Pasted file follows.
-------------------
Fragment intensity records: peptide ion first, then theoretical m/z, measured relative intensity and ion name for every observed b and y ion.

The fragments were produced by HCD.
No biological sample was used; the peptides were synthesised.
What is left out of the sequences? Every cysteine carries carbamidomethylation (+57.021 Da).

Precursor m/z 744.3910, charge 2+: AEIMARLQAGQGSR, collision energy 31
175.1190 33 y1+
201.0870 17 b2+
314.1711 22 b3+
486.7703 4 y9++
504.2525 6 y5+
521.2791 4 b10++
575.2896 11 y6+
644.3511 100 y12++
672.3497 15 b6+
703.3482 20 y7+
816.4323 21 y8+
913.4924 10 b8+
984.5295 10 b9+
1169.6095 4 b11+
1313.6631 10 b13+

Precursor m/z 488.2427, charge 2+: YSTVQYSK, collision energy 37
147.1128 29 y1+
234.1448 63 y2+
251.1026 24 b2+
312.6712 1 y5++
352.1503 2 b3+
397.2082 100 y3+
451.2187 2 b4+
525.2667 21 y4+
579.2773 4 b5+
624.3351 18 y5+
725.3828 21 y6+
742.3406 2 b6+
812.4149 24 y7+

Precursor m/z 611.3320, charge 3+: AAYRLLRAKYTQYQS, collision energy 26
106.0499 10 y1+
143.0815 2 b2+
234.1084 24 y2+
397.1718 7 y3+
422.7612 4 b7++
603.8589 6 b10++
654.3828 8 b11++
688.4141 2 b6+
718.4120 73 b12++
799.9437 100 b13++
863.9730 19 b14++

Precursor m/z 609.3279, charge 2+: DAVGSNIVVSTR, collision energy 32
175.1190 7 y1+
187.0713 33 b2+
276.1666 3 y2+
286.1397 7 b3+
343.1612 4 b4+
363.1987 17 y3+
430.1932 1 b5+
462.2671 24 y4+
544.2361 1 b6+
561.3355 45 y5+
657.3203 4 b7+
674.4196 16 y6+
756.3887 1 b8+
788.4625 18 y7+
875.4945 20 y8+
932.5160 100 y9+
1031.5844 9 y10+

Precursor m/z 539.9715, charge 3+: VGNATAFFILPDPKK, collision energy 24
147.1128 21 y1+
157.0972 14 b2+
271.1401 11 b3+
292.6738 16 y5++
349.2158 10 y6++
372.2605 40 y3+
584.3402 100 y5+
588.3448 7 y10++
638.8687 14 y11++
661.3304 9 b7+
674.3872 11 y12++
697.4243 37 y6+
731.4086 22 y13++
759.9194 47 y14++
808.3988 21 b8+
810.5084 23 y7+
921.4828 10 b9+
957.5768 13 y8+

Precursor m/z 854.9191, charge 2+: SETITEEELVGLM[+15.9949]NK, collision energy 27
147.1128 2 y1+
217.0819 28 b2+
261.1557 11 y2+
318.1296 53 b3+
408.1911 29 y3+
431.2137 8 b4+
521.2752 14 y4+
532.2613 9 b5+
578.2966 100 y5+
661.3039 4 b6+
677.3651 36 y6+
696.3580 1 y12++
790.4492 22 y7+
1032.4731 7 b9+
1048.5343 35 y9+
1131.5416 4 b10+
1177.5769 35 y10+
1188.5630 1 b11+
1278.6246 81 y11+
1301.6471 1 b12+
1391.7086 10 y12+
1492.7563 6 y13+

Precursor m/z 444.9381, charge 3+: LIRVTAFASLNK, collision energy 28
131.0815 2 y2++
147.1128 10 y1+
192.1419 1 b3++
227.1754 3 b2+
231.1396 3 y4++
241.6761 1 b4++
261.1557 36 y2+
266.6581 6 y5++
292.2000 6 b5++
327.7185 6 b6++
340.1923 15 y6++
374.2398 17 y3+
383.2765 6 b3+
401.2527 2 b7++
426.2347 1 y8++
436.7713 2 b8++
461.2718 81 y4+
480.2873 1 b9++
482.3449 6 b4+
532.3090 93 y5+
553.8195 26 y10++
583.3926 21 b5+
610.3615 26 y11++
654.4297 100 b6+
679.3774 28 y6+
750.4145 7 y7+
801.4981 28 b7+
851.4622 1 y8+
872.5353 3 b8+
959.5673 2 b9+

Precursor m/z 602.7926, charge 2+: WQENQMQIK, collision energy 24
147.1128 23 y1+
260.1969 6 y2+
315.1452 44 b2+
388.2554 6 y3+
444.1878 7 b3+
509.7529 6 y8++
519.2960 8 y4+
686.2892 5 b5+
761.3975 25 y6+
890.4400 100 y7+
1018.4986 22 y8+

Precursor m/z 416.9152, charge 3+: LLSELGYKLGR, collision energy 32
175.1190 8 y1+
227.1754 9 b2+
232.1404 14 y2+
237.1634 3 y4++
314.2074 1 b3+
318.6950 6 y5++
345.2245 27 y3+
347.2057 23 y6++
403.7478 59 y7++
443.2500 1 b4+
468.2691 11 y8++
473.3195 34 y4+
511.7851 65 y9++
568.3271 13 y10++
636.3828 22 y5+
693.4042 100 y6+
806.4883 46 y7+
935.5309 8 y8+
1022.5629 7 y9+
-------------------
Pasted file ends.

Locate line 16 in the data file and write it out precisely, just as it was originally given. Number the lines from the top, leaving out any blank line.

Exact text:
816.4323 21 y8+